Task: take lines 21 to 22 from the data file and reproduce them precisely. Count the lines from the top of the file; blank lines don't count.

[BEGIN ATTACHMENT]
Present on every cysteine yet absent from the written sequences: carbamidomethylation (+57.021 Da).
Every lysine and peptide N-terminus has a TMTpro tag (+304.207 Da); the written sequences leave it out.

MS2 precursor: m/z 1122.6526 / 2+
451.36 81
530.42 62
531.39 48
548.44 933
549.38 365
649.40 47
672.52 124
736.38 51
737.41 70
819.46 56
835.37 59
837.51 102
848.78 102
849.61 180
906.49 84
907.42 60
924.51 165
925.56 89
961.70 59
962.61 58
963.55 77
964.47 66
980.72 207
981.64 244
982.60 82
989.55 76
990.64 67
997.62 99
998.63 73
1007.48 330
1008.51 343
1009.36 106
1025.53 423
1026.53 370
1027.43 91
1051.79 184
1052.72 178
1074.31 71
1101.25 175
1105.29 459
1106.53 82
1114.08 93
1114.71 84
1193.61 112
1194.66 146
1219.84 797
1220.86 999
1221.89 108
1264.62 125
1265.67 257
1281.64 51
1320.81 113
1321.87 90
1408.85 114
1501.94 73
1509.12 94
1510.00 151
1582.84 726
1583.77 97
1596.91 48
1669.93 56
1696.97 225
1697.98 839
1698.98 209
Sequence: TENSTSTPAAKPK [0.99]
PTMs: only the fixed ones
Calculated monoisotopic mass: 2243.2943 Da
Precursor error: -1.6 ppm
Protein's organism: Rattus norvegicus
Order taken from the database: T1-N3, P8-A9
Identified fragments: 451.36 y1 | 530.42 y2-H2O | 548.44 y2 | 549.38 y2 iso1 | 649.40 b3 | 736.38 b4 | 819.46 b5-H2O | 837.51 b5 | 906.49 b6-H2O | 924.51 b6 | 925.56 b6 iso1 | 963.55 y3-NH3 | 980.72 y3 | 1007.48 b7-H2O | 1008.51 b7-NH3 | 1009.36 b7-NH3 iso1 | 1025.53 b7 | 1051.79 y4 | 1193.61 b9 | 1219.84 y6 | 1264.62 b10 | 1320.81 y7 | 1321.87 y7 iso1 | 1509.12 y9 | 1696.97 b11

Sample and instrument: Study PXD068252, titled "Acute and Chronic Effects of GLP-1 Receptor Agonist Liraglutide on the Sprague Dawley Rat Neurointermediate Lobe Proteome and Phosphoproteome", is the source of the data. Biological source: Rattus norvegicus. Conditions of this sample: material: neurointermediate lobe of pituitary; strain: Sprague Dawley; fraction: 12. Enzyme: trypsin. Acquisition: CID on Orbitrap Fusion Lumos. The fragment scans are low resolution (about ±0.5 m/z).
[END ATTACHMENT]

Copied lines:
925.56 89
961.70 59